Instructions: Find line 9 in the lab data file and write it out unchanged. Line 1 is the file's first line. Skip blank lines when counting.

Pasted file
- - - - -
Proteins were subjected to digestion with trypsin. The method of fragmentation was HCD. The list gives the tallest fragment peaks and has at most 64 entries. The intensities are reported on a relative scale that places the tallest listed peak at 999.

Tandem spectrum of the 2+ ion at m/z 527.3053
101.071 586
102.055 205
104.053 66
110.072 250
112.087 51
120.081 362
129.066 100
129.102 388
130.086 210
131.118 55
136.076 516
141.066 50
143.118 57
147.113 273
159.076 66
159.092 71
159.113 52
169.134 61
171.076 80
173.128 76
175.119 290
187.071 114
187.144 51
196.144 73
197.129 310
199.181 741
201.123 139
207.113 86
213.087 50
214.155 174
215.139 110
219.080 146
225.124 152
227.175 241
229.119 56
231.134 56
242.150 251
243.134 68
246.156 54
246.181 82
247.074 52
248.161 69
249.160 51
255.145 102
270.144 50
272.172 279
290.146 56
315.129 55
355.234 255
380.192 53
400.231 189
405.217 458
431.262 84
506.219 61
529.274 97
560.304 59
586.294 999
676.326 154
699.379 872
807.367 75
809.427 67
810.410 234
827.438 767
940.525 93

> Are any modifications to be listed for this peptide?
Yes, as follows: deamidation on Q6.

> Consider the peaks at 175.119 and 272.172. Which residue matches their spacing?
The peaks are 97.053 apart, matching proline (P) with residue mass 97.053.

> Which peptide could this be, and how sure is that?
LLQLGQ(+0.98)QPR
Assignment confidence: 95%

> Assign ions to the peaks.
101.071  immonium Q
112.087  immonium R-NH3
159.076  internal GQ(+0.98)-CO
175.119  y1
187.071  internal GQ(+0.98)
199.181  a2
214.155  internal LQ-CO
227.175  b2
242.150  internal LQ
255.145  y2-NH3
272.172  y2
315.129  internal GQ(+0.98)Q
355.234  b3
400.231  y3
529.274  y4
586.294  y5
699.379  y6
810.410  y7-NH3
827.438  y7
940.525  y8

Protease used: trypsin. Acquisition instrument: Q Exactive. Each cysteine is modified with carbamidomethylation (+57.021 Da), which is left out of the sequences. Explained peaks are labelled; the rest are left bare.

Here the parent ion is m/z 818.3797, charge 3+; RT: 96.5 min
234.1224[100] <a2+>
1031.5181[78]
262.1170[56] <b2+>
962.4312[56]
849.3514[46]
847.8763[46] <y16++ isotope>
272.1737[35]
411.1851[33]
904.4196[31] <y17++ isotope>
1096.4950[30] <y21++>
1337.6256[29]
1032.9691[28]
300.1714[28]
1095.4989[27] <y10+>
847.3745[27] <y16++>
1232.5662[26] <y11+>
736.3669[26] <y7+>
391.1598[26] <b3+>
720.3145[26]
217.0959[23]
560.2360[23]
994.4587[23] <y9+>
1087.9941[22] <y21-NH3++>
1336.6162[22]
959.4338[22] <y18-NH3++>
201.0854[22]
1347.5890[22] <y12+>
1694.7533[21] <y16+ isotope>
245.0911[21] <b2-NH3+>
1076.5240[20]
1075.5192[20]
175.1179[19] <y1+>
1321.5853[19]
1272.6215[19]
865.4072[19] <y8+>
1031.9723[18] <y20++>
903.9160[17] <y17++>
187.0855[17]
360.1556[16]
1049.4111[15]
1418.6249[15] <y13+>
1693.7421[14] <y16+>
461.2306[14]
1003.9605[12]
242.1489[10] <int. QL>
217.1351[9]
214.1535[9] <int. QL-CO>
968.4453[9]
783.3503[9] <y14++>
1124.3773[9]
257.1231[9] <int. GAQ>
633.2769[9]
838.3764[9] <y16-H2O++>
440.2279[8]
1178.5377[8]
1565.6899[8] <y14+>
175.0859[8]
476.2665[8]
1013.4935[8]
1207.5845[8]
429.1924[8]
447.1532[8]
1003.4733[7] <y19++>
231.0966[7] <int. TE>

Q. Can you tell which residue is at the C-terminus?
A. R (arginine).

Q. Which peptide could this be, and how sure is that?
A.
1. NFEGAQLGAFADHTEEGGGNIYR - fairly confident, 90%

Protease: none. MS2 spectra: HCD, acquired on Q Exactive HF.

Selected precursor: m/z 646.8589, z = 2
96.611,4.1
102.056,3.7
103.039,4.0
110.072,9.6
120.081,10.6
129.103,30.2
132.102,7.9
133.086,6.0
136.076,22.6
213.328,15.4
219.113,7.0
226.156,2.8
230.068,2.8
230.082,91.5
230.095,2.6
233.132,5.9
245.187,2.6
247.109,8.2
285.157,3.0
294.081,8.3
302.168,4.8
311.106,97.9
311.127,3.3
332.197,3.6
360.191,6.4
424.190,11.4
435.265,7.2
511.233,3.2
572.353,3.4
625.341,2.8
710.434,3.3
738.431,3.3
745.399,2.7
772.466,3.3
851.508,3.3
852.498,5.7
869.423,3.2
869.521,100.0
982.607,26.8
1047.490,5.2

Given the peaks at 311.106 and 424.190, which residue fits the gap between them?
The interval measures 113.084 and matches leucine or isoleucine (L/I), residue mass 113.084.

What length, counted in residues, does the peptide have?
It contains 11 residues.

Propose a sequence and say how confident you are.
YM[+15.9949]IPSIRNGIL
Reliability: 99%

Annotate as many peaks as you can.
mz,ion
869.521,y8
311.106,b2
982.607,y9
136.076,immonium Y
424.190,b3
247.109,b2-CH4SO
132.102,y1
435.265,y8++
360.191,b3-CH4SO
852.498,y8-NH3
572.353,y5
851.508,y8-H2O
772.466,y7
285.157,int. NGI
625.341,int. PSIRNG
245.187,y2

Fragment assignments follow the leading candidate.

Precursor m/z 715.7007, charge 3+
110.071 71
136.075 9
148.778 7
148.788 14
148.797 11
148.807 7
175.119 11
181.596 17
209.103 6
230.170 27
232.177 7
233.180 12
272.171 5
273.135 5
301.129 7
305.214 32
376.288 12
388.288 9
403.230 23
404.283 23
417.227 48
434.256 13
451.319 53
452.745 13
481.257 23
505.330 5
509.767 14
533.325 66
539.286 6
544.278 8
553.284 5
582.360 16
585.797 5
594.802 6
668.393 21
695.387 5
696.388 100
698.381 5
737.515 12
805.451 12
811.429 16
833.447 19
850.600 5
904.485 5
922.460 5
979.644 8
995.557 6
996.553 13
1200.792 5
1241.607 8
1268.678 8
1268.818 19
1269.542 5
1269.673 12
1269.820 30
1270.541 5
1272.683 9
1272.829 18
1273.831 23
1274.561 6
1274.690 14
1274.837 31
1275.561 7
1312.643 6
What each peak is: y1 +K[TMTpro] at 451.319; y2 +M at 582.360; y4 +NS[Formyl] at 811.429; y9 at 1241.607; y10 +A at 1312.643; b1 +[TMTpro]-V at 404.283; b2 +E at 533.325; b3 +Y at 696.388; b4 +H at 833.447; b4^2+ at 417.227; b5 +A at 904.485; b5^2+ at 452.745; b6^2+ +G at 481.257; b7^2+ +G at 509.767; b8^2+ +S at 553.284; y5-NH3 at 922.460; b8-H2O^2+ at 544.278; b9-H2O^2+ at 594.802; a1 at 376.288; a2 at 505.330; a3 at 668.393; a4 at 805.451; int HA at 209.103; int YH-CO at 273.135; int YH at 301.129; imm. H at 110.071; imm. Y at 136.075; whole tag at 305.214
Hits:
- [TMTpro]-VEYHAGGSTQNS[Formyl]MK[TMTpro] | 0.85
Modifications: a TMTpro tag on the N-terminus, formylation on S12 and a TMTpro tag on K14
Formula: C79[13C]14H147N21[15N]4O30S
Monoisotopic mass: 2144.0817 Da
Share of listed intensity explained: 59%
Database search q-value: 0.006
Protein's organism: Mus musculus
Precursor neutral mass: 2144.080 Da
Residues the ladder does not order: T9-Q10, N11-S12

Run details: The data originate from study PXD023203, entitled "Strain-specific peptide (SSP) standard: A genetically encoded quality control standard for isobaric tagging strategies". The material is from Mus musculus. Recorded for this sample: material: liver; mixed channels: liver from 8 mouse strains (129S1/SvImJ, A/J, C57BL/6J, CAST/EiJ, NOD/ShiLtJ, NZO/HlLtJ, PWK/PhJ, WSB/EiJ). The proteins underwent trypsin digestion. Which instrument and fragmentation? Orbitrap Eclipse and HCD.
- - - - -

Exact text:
129.066 100